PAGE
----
Last week I attended a seminar entitled Marijuana and Real Estate Professionals. Since then I've also been:
- perusing Debbie Laity's series on marijuana in Colorado on Active Rain,
- surfing through Colorado.gov's Marijuana web portal, and
- skimming Realtor.org's Field Guide to the Impact of Legalized Marijuana.
My takeaway from the seminar itself: get out of real estate in CO now!
I think it's a complication, especially for a newbie, which magnifies normal concerns. Thank goodness for mentors and a solid supporting brokerage. :0)
Top concerns with growers' impact on the home:
- Mold, mold, mold, and more mold.
- Potential issues due to do-it-yourself adaptations:
- Floors, walls, and furnishings can absorb:
- Fertilizer; many fertilizers are combustible.
- Odor and, like cigarette smoke, can require extensive rehabilitation to remove. Growing can have a more extensive impact beyond just smoking it.
- CO homes being used as a grow facility currently have:
No requirement for:
- Seller disclosure of that use.
- Seller rehabilitation of the home afterward.
No overt protection for:
- An agent if they, or their clients, flip the wrong switch in a home and flipping that switch happens to result in the death of a crop. Even if the listing agent does not disclose that there is a grow present and provide information on what to do or not do to avoid adverse impact.
- A buyer if the home presents associated issues down the road that were not detected (and possibly not routinely detectable -- I mean, what inspector routinely tests for the presence of combustible fertilizer in the basement concrete or attic crossbeams or crawlspace walls when inspecting a home?)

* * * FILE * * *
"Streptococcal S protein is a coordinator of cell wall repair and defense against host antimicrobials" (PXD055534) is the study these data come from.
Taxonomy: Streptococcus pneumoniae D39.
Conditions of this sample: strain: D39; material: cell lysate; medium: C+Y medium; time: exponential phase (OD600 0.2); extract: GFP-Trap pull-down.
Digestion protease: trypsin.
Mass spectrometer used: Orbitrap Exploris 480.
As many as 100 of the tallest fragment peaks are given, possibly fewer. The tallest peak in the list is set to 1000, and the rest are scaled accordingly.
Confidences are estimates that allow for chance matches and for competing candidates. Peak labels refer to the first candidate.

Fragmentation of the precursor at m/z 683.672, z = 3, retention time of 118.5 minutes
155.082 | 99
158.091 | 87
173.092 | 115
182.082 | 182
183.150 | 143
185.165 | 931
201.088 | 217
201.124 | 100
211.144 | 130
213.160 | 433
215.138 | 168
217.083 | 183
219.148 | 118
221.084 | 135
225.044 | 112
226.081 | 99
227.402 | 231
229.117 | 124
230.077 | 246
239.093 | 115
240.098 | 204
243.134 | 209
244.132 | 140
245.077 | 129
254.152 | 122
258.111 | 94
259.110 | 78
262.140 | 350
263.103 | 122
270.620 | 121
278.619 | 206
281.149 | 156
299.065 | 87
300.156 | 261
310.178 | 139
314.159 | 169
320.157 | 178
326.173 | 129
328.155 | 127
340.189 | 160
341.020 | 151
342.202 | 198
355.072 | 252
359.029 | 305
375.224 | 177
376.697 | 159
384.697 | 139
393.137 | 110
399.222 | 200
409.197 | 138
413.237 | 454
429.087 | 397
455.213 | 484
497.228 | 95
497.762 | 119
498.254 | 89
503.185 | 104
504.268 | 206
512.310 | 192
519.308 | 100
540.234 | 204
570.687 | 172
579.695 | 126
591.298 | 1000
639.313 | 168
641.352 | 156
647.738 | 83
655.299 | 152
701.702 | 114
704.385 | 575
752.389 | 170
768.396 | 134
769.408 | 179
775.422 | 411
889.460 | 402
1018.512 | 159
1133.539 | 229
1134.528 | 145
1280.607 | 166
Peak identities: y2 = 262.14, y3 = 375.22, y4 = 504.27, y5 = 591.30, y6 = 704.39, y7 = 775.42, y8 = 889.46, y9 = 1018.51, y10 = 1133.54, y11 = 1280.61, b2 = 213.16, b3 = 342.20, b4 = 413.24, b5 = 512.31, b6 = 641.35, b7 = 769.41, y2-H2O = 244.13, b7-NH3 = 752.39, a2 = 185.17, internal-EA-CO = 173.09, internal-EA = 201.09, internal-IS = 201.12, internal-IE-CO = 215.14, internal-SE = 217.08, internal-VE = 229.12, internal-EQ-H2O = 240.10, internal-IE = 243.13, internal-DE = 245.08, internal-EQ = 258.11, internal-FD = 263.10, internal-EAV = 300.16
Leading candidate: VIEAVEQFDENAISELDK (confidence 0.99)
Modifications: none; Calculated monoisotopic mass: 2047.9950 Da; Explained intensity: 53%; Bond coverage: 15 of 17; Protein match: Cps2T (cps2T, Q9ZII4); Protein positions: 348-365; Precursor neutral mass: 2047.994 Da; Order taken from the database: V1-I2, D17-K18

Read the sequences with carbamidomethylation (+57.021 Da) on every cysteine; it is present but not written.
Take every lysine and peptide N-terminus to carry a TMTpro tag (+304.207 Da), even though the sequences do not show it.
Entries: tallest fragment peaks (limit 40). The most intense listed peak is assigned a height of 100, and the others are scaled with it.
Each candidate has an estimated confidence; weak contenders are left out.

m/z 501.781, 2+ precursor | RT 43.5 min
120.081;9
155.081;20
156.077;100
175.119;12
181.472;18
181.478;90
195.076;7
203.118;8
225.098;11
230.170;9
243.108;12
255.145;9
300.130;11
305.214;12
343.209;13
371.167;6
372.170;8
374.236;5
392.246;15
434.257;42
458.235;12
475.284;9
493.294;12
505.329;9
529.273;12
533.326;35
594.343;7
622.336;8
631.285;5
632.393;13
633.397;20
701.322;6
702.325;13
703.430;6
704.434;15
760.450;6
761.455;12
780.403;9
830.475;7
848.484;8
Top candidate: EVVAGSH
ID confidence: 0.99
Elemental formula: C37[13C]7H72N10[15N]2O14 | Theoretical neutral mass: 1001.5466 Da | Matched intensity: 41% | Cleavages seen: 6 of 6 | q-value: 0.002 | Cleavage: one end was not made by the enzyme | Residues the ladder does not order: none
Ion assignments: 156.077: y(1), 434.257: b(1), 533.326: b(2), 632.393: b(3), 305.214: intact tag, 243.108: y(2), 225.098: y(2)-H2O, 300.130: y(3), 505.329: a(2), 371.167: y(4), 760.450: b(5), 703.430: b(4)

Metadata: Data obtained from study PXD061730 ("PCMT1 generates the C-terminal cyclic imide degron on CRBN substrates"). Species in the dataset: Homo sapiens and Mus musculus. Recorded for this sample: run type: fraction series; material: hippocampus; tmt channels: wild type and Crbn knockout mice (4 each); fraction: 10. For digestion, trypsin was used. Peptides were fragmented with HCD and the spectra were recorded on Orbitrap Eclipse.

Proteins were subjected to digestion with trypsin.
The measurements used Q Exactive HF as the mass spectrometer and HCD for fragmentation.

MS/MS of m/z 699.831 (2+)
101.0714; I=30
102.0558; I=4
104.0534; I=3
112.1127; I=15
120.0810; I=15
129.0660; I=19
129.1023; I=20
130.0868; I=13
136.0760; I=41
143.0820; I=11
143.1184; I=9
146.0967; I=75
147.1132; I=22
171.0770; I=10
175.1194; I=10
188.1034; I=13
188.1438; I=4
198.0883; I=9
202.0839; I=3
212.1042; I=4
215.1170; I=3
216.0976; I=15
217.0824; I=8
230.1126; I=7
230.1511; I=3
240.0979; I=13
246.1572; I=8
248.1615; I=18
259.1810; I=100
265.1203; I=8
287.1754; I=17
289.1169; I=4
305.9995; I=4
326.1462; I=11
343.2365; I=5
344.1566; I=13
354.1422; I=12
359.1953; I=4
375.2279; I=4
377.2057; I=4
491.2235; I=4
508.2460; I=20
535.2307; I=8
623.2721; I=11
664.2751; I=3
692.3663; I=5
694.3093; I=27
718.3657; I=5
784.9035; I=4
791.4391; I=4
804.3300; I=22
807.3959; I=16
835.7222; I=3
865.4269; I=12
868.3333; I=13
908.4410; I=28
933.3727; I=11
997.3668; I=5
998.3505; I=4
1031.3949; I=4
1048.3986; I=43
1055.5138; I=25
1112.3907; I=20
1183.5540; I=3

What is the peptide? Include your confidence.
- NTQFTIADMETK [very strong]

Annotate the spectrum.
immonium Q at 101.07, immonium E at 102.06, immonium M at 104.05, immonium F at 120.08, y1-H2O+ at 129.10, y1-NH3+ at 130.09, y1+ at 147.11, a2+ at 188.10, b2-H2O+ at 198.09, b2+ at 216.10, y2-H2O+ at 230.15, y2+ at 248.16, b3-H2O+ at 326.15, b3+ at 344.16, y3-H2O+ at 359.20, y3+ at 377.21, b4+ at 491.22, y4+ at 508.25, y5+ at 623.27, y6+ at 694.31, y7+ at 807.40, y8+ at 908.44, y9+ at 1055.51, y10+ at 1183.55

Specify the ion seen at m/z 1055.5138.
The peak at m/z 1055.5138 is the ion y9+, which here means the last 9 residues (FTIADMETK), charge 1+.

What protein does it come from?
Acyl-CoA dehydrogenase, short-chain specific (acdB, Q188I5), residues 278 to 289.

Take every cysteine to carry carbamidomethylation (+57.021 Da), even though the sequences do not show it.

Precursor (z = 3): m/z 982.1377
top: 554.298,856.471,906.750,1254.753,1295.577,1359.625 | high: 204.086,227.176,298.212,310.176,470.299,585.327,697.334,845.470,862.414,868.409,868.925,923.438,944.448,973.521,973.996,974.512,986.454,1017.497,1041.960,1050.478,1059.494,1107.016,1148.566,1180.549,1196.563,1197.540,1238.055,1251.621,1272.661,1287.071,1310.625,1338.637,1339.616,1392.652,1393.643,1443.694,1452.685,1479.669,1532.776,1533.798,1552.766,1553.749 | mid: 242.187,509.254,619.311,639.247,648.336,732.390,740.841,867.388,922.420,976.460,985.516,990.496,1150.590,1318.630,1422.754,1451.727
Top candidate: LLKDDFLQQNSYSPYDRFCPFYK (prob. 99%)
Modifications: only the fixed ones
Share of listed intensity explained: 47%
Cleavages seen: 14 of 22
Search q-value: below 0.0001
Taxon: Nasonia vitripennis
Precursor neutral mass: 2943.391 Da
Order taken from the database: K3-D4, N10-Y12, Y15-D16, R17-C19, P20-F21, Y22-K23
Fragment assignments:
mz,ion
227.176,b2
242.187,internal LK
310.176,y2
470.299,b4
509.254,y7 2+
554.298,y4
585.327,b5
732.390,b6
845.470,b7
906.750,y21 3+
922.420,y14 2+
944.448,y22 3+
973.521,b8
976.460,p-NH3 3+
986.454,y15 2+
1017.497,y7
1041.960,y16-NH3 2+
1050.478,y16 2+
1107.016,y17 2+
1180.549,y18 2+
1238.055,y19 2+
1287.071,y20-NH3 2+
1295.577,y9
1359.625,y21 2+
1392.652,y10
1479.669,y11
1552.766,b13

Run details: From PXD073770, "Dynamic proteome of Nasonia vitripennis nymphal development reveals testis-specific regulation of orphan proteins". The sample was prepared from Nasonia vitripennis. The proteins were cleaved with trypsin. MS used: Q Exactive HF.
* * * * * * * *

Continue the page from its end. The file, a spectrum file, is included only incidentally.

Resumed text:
- No requirement for:
My take as an agent is that I would encourage my:
- disclose, disclose, disclose
- provide explicit showing instructions regarding the grow area for the non-public remarks in the listing
- declare whether or not any growing crop conveys - and here it gets fun; do we treat it like a farmer's crop in that the current owner gets to leave it behind, return to tend to it as needed, then harvest it when ready? or do they have to remove it by the day of closing regardless of the readiness of the crop?
- list equipment in exclusions or inclusions as appropriate - which parts of the equipment become fixture vs. personal property - grow lights? tubs? watering systems? etc.?
- decide what level of rehab they are going to conduct - another fun one; what if the buyer wants the property because it's already set up as a grow facility and the lister rehabs it, or they buyer doesn't want the modifications and the lister doesn't rehab it?
- seek the services of an up-and-coming expert in the niche - are there any? I don't know yet, but it seems a likely candidate for a niche! I'll definitely be keeping an ear to the ground on this one.
- inspect, inspect, inspect. That's nothing new, but there are areas to potentially look at a little more closely is the buyer has concerns about a particular property having been used as a grow facility, disclosed or not.
Cross-posted from my SpinOneGroup.com blog, At Your Service.